3D printing is a wonderful way to get kids excited about learning and technology. Not only will learning how to 3d print something engage students with math and science in a new way, but it will also teach them a new 21st century tool that could be their ticket to a career in the STEM field.
3D modeling and printing can be introduced to students as young as 1st grade! The success of these projects depends on how familiar your students are with working on a computer, how strong their spatial reasoning skills are and how willing they are to struggle with a project and try to improve their work. The projects below are geared towards students in 3rd grade or higher. Many can be differentiated for the subject matter being covered in your class. Reach out to the MFL team to discuss details for your students.
The Mobile Fab Lab has a multiple 3D printers and projects that will be perfect for your students! During the winter months the MFL trailer does not go out to schools, instead the MFL team goes into the schools with a 3D printer!
The introductory lesson for 3D printing includes the MFL team bringing a 3D printer into your classroom for students to see in action! We use a free, awesome, website called Tinkercad.com for our designs. It is recommended that each teacher creates a classroom gmail account that the students can use to access tinkercad. We also recommend that all of the students log into Tinkercad, do the tutorials and play around a bit before the MFL team arrives.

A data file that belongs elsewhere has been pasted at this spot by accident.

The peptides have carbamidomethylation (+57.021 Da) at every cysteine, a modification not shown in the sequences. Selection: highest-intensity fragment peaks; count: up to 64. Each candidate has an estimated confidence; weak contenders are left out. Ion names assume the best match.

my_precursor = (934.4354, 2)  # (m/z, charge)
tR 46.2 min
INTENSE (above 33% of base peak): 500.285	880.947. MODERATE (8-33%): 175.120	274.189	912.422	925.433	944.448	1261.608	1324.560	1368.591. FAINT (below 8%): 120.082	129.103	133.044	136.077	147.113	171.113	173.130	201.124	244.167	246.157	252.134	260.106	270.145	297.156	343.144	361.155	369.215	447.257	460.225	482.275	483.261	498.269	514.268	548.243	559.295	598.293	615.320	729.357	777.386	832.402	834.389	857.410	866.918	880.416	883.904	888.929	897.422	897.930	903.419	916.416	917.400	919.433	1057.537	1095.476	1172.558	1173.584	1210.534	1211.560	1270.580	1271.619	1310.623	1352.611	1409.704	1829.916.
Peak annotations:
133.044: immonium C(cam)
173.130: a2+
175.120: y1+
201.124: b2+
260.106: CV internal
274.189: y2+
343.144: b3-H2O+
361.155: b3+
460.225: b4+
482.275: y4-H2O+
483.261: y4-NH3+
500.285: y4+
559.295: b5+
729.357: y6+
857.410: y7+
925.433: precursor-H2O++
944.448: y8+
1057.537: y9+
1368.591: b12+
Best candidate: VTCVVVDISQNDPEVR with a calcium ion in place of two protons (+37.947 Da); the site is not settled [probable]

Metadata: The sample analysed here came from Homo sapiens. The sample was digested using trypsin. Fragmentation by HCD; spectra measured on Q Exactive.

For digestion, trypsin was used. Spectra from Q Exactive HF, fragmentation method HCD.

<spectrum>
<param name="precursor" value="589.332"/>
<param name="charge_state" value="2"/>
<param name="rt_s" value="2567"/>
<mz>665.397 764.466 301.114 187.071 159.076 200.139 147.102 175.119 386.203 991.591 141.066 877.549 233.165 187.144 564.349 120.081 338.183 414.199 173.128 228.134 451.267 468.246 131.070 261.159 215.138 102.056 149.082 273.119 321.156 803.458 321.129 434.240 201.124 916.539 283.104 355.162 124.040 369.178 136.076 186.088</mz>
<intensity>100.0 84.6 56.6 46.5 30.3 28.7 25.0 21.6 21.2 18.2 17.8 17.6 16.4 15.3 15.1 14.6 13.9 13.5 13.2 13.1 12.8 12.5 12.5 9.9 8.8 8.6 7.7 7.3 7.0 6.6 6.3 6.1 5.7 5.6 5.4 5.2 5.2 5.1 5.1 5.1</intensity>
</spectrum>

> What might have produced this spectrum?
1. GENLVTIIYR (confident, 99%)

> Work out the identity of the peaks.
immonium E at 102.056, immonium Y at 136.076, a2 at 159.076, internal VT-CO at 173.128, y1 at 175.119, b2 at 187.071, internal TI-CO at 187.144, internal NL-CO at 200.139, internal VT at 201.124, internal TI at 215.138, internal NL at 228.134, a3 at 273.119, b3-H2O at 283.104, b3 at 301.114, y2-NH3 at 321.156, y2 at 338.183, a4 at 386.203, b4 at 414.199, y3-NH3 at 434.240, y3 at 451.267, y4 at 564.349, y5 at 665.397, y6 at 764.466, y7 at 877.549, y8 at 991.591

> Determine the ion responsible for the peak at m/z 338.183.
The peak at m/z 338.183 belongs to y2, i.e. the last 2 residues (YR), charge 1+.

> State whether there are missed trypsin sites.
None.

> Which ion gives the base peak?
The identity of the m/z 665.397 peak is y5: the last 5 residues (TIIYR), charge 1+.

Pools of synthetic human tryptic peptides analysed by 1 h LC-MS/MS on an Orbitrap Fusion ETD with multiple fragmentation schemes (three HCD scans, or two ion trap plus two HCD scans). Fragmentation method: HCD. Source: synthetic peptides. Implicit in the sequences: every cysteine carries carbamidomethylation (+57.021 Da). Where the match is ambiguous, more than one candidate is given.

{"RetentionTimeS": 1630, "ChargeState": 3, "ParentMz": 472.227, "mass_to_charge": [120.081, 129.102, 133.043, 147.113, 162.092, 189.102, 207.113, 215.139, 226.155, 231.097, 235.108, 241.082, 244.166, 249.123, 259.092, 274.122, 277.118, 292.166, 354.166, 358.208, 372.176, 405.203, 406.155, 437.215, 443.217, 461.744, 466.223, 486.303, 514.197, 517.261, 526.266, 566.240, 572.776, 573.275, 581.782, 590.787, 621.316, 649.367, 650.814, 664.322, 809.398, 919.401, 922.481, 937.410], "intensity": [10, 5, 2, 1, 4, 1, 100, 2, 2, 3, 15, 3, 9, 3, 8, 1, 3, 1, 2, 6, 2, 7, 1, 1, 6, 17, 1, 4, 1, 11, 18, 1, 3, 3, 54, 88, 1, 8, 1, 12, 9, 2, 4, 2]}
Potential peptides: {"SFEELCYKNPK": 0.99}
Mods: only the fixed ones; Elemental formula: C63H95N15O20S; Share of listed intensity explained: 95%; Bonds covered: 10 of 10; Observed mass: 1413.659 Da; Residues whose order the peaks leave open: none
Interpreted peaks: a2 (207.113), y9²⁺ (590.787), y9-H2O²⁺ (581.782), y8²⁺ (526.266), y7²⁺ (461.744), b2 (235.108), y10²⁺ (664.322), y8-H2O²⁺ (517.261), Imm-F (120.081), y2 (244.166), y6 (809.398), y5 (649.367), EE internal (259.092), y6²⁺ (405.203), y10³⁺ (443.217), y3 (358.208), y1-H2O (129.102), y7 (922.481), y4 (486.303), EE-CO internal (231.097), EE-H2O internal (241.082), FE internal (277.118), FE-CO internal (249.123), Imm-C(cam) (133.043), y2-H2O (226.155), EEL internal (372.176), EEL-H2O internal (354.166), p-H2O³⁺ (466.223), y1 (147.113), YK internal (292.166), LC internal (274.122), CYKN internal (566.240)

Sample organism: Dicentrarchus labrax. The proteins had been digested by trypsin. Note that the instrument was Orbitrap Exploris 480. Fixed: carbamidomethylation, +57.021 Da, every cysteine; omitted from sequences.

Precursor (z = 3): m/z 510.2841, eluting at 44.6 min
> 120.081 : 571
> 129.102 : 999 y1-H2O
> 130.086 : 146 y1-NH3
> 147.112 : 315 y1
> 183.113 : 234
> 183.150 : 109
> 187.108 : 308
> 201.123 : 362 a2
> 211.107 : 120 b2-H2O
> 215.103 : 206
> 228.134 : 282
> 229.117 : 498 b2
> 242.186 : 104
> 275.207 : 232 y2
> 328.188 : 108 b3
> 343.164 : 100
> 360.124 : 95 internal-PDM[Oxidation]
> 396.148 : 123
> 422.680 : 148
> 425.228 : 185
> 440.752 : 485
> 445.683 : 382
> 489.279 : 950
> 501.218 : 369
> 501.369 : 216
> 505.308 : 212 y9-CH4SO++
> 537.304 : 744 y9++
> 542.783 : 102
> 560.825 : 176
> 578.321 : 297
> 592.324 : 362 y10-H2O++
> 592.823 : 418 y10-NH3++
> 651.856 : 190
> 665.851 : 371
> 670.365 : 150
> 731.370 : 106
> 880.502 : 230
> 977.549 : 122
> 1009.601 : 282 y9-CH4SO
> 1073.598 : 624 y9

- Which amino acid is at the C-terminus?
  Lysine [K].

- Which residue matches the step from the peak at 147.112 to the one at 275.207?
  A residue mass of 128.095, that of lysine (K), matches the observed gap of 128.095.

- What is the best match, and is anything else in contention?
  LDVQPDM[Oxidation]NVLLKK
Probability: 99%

When the MFL team is in your classroom, students can work in pairs or individually (this means most classes will need 12-20 computers) to design an intro project from the possibilities below. The time frame is an estimation and depends on how many students are in the class and their ability level.
NAME KEYCHAIN PROJECT
This simple project can be designed in less than one hour. Students can turn their name into a keychain, a name tag or a name stamp. More info and instructions here.
This is a great intro project for students who feel comfortable with Tinkercad. Each kid can design their own flatbot. Each project requires a very small amount of pre-work to be done in the classroom. This includes doing some possible readings about robots, monsters or dinosaurs, copying down existing designs and then doing some brainstorming and designing on their own. Students can work individually or in partners. This project can be done in 1-2 hours. More info and instructions here.
These types of projects are for students and teachers who have already completed an intro level project. These projects are similar to the intro projects in they can be completed in a relatively short amount of time and do not need a lot of iterative design. These projects can be designed in 2-3 class periods. Students can work in groups or individually to draw a rough draft and design their object in tinkercad in class without help from the MFL team. Then a MFL Team member will come to your class to check on the designs and make sure they are ready for printing. If the teacher has a 3D printer, then the kids will be taught how to prep the files and use the machine, if not, the printing will take place behind the scenes by the MFL team.
Below are some ideas, but we are always open to working directly with a teacher to come up with new projects!